Björk in 3Arena, Dublin, on Thursday 28th November 2019
In recent years Dublin has hosted a handful artists whose audio-visual pieces have questioned what a live gig is, should be and can be. David Byrne’s performance in the same venue last year was a striking blend of music and dance, theatre and poetry, the sublime and the absurd. St. Vincent, taking her cue from Byrne’s career, continued to evolve her own singular stage routine, surgical in precision and execution. Even Roger Waters continued to push the boundaries of what a concert can achieve, leaning heavy on the visual aspects of his performance to hammer home his anti-fascism polemic. In these shows, spontaneity was replaced by choreography without sacrificing heart or art.
Born from Björk’s 2017 ‘Utopia’ album, the ‘Cornucopia’ stage show is one more instance of a performer challenging preconceptions of what can be achieved in a live setting, aurally and visually. Björk has always been a progressive artist, and with the slew of collaborators that have brought this tour to fruition – musicians, costume designers, digital artists – she has reimagined her own music and persona, driving home an overarching theme of the harsh realities of climate change.
After a twenty minute choral lead-in from the 18-strong Icelandic Hamrahlid Choir, an avatar of the singer appears on a grand scale on the floral screen that dominates the stage. Visuals fire off – plants become animals that become sea creatures, a startling re-imagining of flora and fauna where nothing is as it seems.
Tobias Gremmler’s visuals evoke the deepest oceans and the darkest Lovecraftian cosmos, what lies beneath and beyond. Other visual mutations and inversions of the human form recall the body horror of David Cronenberg or Shinya Tsukamoto, but the effect here is less parasitic than symbiotic. During Pagan Poetry, a stunning visual sees Björk’s face merge with a kind of tentacled anemone, until they become one entity delivering the vocal.
A translucent veil glides across the stage as Claimstaker begins, and the slinky tunnelling effect is mesmerising; at once astronomical and anatomical – a wormhole through space and time, a synapse firing signals. Directed by Argentinian film director Lucrecia Martel, the entire set piece – the sentient participants, the stage props, the complete jigsaw – is fluid and largely seamless.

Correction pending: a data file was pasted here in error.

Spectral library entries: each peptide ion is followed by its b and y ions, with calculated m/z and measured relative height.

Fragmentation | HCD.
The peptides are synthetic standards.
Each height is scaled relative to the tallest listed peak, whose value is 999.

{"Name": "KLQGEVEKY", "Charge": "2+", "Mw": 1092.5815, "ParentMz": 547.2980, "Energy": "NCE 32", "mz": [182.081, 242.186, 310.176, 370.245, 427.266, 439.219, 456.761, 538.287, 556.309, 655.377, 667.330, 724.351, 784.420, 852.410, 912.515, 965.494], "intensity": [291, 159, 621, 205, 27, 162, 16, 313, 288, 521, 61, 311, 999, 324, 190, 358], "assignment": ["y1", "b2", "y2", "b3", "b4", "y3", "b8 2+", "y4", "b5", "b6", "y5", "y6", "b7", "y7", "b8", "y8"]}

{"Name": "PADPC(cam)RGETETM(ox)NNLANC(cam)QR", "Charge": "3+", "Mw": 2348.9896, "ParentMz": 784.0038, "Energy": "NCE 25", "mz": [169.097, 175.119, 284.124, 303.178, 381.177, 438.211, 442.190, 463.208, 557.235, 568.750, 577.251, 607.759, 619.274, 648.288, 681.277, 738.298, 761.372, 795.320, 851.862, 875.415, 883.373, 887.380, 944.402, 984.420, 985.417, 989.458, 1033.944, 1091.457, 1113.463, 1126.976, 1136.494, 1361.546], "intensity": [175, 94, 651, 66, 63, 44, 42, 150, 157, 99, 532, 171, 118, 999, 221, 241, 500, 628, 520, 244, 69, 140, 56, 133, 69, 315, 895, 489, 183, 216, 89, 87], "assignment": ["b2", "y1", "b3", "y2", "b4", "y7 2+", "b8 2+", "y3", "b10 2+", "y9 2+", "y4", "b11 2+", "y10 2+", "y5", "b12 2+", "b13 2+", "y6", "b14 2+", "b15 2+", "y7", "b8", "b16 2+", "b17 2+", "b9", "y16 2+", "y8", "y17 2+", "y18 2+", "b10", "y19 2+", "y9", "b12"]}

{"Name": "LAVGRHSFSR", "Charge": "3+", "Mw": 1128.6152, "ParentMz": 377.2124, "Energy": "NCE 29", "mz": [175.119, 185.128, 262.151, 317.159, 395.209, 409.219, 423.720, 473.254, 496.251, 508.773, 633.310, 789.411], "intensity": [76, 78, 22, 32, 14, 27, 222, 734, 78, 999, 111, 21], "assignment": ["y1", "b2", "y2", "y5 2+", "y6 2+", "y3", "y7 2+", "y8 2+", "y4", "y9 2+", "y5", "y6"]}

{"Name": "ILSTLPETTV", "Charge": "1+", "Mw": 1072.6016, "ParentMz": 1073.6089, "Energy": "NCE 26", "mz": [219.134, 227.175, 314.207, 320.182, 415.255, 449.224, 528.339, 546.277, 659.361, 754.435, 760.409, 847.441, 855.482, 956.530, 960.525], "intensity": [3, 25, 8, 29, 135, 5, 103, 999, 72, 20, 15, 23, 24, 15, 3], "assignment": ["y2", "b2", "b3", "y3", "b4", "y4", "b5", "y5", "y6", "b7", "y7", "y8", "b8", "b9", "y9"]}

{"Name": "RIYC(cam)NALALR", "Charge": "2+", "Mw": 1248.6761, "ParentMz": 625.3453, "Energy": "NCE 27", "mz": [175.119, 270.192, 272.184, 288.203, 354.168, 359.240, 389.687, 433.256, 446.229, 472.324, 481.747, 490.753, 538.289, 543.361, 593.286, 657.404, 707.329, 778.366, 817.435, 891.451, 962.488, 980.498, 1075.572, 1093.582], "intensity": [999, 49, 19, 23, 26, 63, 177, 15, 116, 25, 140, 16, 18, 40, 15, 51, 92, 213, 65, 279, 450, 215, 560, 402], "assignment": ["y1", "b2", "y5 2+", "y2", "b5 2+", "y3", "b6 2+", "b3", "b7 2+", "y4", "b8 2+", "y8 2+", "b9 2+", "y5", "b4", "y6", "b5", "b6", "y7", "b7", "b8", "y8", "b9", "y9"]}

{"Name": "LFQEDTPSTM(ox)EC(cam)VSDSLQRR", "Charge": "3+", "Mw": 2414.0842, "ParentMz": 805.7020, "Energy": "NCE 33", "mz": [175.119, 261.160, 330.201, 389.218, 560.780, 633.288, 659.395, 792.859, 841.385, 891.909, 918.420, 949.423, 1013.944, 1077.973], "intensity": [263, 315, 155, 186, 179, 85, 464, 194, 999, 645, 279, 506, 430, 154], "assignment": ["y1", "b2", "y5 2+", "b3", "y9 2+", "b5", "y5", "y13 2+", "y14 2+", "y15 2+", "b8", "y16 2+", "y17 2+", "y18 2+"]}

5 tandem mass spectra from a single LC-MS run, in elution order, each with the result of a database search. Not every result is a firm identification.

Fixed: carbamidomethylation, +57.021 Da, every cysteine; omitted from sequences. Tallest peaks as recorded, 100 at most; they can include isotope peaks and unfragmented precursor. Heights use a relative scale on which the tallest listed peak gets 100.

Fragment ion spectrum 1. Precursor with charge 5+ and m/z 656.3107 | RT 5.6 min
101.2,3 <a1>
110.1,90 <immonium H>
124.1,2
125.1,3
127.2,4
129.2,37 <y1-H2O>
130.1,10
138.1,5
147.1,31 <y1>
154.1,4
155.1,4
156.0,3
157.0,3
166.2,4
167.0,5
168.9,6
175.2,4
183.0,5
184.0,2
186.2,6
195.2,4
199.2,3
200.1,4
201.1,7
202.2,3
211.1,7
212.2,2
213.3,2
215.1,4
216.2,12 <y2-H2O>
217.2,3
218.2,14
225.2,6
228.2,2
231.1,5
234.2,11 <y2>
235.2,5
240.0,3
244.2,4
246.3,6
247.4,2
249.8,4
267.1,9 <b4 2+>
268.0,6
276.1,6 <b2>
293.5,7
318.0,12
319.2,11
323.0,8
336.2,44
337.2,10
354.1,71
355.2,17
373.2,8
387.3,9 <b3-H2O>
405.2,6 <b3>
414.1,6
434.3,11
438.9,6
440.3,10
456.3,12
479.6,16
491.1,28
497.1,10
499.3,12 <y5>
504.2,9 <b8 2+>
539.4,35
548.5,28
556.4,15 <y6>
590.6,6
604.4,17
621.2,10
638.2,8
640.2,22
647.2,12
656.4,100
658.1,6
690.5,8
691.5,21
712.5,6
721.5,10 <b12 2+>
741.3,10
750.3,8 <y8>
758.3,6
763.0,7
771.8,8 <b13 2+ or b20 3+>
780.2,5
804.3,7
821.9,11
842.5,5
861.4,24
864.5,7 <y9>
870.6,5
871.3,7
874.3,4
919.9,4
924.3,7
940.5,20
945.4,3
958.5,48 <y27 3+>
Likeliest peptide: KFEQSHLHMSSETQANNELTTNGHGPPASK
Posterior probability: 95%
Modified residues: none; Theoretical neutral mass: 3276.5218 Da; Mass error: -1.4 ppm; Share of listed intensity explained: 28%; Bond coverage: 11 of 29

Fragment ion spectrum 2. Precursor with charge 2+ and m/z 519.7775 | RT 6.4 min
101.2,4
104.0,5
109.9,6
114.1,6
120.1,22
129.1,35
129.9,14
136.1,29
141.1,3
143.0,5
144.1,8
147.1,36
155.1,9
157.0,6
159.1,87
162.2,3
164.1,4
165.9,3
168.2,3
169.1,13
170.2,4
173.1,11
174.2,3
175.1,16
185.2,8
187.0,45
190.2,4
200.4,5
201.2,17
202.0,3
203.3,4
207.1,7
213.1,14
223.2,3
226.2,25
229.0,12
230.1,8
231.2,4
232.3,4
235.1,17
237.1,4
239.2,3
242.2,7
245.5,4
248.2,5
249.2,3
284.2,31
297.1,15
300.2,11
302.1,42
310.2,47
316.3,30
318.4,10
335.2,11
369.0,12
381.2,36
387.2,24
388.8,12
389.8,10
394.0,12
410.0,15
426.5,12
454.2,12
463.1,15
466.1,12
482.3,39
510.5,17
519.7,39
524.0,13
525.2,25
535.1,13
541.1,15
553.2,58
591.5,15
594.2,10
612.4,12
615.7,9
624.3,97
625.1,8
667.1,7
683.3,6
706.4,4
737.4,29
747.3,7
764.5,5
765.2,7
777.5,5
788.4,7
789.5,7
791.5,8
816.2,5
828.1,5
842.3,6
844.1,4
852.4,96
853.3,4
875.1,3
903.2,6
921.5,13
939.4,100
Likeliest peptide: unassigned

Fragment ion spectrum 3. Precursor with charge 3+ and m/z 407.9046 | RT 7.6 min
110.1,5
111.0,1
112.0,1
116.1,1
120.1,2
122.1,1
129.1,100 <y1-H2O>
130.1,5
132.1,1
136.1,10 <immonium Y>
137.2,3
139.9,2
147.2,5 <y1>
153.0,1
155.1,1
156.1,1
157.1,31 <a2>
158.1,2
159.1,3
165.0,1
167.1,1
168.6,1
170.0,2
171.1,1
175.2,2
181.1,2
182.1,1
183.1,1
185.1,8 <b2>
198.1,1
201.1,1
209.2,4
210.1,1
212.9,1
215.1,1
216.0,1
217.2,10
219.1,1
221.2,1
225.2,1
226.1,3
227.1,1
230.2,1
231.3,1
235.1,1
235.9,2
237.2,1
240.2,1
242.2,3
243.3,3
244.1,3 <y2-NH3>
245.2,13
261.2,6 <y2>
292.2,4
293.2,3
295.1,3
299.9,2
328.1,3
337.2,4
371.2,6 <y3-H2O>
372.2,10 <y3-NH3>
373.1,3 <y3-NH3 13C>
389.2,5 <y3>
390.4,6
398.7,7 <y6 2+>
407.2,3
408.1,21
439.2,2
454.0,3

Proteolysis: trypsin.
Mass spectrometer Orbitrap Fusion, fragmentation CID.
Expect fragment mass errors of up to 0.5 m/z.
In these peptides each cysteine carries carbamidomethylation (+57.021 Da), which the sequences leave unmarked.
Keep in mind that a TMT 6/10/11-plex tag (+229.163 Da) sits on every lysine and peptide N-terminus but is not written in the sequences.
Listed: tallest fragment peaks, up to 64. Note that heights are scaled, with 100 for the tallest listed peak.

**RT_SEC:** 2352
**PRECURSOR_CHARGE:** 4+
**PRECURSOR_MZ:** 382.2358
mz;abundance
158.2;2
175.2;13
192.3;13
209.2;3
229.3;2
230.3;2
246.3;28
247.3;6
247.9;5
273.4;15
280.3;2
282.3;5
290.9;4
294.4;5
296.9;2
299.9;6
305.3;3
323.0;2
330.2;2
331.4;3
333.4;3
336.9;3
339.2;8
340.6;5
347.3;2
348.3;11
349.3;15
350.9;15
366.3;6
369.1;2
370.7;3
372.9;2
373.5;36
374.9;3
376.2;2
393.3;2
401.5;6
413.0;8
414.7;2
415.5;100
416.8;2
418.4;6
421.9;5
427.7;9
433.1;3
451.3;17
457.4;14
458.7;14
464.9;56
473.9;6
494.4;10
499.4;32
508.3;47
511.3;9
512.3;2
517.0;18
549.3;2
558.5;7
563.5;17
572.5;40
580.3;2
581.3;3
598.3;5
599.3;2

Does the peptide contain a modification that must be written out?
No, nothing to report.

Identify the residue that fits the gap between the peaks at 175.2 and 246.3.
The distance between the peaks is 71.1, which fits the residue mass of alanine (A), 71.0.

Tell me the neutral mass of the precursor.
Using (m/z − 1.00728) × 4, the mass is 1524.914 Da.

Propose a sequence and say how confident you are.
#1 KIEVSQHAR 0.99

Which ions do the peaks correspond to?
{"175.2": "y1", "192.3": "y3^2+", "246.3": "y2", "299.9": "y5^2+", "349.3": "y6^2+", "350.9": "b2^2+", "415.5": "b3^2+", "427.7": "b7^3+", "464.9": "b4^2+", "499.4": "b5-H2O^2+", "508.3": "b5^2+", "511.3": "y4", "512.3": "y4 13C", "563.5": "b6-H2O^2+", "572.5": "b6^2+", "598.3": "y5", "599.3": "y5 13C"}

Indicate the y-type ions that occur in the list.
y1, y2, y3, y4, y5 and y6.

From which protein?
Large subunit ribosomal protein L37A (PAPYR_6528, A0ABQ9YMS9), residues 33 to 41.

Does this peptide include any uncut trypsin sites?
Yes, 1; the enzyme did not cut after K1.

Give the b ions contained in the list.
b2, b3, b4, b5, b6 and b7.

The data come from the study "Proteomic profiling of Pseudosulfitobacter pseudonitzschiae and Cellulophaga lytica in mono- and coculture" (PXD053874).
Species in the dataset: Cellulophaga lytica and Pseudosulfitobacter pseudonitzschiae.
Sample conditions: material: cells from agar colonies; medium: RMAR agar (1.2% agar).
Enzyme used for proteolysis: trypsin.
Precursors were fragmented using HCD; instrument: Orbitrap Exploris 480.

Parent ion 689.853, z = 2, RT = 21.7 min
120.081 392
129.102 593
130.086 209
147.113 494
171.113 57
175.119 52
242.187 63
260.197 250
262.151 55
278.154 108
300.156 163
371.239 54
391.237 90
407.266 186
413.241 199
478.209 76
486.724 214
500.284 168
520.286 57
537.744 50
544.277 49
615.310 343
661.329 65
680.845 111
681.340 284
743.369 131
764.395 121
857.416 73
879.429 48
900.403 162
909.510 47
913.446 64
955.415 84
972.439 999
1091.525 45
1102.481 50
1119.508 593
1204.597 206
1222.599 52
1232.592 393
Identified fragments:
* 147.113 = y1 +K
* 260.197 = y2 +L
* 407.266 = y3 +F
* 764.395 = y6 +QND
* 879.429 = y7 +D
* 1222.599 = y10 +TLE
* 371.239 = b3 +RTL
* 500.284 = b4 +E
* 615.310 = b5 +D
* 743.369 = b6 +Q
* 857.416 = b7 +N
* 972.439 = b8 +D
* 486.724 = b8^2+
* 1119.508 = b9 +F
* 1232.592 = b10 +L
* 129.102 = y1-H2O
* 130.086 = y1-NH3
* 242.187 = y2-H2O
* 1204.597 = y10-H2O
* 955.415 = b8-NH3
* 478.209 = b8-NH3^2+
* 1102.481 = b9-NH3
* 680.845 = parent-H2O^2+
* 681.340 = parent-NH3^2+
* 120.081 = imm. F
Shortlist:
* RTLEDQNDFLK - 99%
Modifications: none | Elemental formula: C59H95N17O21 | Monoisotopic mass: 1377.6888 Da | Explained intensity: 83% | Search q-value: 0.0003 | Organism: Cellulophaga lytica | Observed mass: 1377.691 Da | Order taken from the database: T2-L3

Two large industrial sub-woofer pipes emerge, suspended from the ceiling above the audience before Body Memory. Backed by the choir, all in white, Björk sings from within a circular, conical scaffold that turns out to be one of many curious instruments we experience tonight – a four-person flute played by four musicians crouched at her feet. Spectral figures dance behind the screens at either side of the choir onstage, and it’s almost impossible to decipher if they’re real or simply another visual projection.
Visuals continually play tricks on the mind and eye. Anthropomorphic figures suddenly emerge from the darkness then fizzle into the ether just as quickly, like painkillers dissolving in water. A shoal of fish becomes a multitude of bristling petals. And then, from the surrealism and idealism of this utopia so successfully conjured, comes a stark message. Swedish environmentalist Greta Thundberg addresses the audience with a warning of what we stand to lose.
Immersed in all this pageantry are Björk’s songs, brought to a new dimension by her band and most notably the troupe of costumed flautists (“Flutes rock!”). Venus As A Boy is performed with a single flute and vocal, the singer still exploring the song’s possibilities some 26 years after its composition. With ‘Cornucopia’ she continues to explore the intricacies of performance art, an immersive onslaught of form, fantasy and fatalism.